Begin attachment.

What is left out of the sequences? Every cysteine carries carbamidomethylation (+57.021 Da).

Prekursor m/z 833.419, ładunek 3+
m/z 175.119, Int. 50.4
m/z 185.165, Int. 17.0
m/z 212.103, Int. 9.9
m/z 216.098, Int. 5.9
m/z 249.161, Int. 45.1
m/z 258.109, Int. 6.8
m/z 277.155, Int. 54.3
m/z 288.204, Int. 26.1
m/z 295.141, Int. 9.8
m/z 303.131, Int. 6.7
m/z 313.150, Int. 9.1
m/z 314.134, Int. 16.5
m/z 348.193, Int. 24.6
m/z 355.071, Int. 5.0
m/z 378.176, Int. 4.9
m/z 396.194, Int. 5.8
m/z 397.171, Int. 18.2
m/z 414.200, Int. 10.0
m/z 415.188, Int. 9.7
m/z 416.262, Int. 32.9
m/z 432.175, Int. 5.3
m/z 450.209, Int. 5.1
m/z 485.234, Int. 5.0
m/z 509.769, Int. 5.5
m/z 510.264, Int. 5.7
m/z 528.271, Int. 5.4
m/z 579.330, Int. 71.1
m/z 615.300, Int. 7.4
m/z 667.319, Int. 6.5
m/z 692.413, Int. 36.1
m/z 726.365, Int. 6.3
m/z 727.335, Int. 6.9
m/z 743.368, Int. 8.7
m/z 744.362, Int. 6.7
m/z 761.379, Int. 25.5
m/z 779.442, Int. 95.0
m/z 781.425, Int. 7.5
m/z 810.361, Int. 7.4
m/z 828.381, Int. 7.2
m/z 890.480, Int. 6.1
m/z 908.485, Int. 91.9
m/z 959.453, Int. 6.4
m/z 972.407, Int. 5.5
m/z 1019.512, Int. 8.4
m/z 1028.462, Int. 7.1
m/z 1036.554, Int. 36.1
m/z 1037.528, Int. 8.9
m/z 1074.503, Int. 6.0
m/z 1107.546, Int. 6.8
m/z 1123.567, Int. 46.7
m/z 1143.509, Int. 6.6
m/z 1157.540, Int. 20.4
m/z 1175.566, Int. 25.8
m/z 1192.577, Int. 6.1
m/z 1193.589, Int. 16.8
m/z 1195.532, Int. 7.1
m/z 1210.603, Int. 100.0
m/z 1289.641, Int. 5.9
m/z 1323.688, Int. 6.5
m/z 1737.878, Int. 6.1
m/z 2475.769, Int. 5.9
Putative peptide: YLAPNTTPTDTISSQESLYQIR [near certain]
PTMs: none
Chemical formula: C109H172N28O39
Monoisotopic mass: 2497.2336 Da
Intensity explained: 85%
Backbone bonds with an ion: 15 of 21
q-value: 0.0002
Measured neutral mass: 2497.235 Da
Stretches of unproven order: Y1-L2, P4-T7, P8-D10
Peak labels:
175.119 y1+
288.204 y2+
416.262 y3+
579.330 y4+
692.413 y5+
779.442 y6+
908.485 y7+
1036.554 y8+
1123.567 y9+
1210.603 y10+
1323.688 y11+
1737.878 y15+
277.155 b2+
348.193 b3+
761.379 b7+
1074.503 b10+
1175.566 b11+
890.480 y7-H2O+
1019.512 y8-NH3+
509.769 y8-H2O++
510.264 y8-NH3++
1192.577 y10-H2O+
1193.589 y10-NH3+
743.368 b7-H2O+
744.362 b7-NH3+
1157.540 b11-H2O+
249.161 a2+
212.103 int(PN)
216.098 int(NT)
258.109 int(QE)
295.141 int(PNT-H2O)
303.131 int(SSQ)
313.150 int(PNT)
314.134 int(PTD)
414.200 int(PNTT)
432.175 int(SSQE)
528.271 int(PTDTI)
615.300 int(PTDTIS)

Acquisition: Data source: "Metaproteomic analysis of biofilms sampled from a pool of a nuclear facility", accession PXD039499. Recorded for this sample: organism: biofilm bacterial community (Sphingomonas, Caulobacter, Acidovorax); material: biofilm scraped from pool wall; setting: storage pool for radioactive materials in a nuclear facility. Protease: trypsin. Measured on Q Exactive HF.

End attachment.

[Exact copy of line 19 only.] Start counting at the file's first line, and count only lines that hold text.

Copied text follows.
m/z 397.171, Int. 18.2